Color Provides the Power to Inspire
Each new day with this myopic macular degeneration diagnosis is deeply affected by the things around me.
When I awake each morning, I am carefully checking, ever mindful of what I see or don’t see.
Is my “good eye” the same? Are there any new unnatural waves or obscuring blobs blocking what I see with this eye today? Can I read the clock? With a quick switch of the hand, I check the “bad” eye. Is that blob of obscurity the same as it was yesterday? Can I still see what I saw yesterday? Is the number on the clock any clearer today? This is just all before breakfast.
Checking and re-chicking
As I go through my morning routines, starting the coffee, opening the blinds to see the new day, stepping outside to grab the morning paper, I’m looking. Looking around me, taking in so many colors and shapes and views, always seeking a new subject. Any idea to work into a new art project of the day. Admittedly, I am also reviewing what is actually in my line of vison for this new day. Constantly checking and rechecking, reaffirming that all is the same. This is the phrase I want to hear in my head. All is the same.
Being retired has its advantages, schedules are pretty fluid, unless I have outside commitments to attend to, the itch to get into my ‘art office” starts early in the day. So in between typical household chores, be it laundry or cleaning or baking or eating, my rewards for a job well-done means more time “arting”. A process that usually begins with the word what, what am I going to do today, what medium will I use, what direction will this project take?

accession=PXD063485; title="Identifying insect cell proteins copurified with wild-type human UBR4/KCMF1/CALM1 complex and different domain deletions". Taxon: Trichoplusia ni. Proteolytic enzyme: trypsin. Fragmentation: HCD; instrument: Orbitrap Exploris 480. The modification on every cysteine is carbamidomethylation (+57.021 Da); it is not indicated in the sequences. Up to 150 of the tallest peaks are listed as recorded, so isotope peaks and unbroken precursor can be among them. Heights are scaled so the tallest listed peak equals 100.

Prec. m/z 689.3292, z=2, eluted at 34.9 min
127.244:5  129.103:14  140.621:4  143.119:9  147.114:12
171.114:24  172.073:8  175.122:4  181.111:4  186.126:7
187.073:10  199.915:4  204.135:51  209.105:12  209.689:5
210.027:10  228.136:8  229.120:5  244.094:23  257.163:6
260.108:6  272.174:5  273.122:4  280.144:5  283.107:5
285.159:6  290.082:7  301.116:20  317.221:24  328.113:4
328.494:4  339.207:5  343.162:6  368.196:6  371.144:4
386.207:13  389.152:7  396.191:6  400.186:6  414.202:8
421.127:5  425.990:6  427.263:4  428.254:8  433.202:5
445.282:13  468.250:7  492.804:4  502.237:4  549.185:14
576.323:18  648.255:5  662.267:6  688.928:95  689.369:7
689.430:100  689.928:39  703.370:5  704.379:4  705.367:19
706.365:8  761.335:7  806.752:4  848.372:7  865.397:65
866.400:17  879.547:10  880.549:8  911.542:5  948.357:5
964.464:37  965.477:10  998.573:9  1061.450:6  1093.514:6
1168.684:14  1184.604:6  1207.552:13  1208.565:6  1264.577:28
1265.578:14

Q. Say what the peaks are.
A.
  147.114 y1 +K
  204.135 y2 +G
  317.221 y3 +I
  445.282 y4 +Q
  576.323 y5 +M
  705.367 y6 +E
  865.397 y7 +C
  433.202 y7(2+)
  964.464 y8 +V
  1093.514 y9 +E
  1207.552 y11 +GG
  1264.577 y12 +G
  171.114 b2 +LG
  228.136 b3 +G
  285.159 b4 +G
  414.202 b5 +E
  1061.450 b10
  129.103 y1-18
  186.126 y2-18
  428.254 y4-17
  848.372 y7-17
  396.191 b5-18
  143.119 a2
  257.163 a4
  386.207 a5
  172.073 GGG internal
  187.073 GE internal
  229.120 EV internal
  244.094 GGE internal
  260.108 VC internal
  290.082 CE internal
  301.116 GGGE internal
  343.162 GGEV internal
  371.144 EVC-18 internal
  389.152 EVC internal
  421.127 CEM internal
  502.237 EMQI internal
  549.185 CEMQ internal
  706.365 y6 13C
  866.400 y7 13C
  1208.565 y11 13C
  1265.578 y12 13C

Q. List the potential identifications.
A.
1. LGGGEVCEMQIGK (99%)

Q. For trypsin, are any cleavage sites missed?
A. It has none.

The bottom line to all of these questions circles around color. Constantly searching for just the right color, just the right shade, just the right direction, is so intricately tied into vision. Always in the back of my mind is, yes, I can see this, the vivid yellows of the sun, the soft shades of the blue skies, the dark shadows that accentuate the subject of the day. I can feel each touch of color filling something inside me, something deep in my soul and I truly love the process. It is a power, I believe, that drives me to constantly creating this art.
As each day goes by, I find that what my eyes are seeing today are what is really keeping me moving forward. Even with knowing that there could potentially be a day in my future that I will need to add yet another LED lamp or two to my supplies. A day when magnification will be a necessity to enable me to really see what needs to be seen. A day when I’ll have to admit that the intricate details of a subject are just beyond my being able to capture them.
But until that day strikes out at me, I will continue to create, continue to fill my soul with as much color and as much vividness as I can. It truly drives me forward.
Which activity do you find most difficult with AMD?